He was still laughing about his personal style Wednesday night, after the Sox had finished sweeping the Houston Astros at Minute Maid Park. Plus, or minus, Guillen had always been dead-on honest about the way he felt about the way the Sox were playing at a given moment.
"I lead the league in throwing my players under the bus," Guillen said, and about 30 reporters laughed along with him, seeing both the humor and the truth.
But these players responded to him in the best way they knew how, by playing their best for him. OK, some times they ignored some of his more outrageous remarks. But they liked him, they respected him, they never quit giving it their best shot for him.
He was a relentless presence in the clubhouse, spreading good cheer and encouragement. He joked that he was in the clubhouse all the time to make sure that the players weren't talking about him. He believed he had a good shot at discovering any anti-manager undertones, because he spoke two languages. Only the Japanese second baseman, Tadahito Iguchi, could get anything past him, Guillen said with a chuckle.
"I think his personality rubbed off on everybody," said Jermaine Dye, the MVP of the 2005 World Series. "He'll say whatever is on his mind and he keeps everybody loose. He wants you to go out and have fun, stay positive, no matter if you're down. And he just knows how to win. He's been around a lot of winning teams and he's in the dugout rooting us on, getting us up, trying to keep us going."
Guillen is often portrayed as an over-the-top personality. But he has his restrained moments, not to mention his thoughtful moments. You might have noticed Wednesday night when the Sox players were celebrating their victory in the middle of the Minute Maid diamond, the manager was apart from the crowd, over in foul territory.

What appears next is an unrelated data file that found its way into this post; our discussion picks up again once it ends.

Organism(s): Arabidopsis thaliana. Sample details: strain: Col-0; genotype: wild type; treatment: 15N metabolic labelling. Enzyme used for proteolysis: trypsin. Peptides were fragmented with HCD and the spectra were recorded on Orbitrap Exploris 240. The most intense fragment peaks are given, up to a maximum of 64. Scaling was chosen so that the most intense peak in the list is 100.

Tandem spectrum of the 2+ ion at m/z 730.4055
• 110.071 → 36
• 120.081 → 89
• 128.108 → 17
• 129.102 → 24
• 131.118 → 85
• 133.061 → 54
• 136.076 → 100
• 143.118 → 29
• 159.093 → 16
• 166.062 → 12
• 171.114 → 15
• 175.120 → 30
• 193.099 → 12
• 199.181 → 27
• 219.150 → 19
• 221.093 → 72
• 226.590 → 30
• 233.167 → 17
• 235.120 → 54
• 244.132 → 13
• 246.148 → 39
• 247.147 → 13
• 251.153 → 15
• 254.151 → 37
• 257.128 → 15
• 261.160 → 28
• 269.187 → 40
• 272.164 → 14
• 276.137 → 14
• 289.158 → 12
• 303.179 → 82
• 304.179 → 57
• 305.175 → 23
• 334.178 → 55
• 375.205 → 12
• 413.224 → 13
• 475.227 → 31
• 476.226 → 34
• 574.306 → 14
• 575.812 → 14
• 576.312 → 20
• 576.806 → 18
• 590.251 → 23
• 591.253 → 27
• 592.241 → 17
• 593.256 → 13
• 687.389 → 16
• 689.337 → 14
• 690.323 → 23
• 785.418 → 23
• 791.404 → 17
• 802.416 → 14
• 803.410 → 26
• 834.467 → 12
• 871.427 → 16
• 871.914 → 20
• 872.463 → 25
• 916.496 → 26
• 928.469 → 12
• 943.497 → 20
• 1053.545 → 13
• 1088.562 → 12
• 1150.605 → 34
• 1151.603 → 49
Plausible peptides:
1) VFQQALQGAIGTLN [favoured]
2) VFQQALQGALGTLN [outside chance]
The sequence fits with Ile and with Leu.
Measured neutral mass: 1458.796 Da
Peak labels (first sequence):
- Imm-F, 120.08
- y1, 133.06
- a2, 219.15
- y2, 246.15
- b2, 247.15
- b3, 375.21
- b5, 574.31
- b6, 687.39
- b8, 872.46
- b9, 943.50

"Because of the way I am, people thought I was going to be jumping around on my players," Guillen said. But no, he purposely stood apart from the celebration, Guillen said, out of respect for the Astros and their manager, Phil Garner.
And there was something else. "I was thinking about my country," Guillen said. "I say: 'Wow, I wish I'd be in Venezuela right now, to see how they're celebrating right now.'
"With all due respect to Chicago fans, I know in my country they're going crazy. I think I finally do something real nice to make Venezuela real happy."
If you want to get a genuinely emotional response from Guillen, a question about Venezuela will do. He left one postseason interview choking back emotion after a question about the pioneering Venezuelan shortstop Chico Carrasquel. Guillen now becomes the first Latin manager to win the World Series. In his own way, he has done some pioneering, too.
In the end, Ozzie Guillen, who has this reputation of gathering attention to himself, made one of the most modest comments in the history of managing. After a lengthy comment giving general manager Ken Williams considerable credit for getting him the kind of team players he could win with, Guillen was asked what he did this year that made a difference.
"Nothing," he said.
And he then went into a discussion of how he and his players were in this together and how they had sometimes had a tough time, responding to comments that he had made.
"They trust me and I trust them," Guillen said. "We're here together. We do this for one reason, that's to win or lose together. And Kenny gave me the best. I'm not saying this because we win. I'm saying it because I mean it."
Guillen is a singular character in the history of managing and that statement goes way beyond his ethnic background. Nobody has managed a club in public the way he did. In some ways he was a breath of fresh air. He said things that managers were not supposed to think, much less say out loud. And none of it ever harmed his team.
There can be little argument: He should be selected as the American League Manager of the Year. And there is this other matter: He is now indisputably the genuine article, the manager of a World Series champion.
And Ozzie Guillen did it his way. The Major League managing profession may never be the same.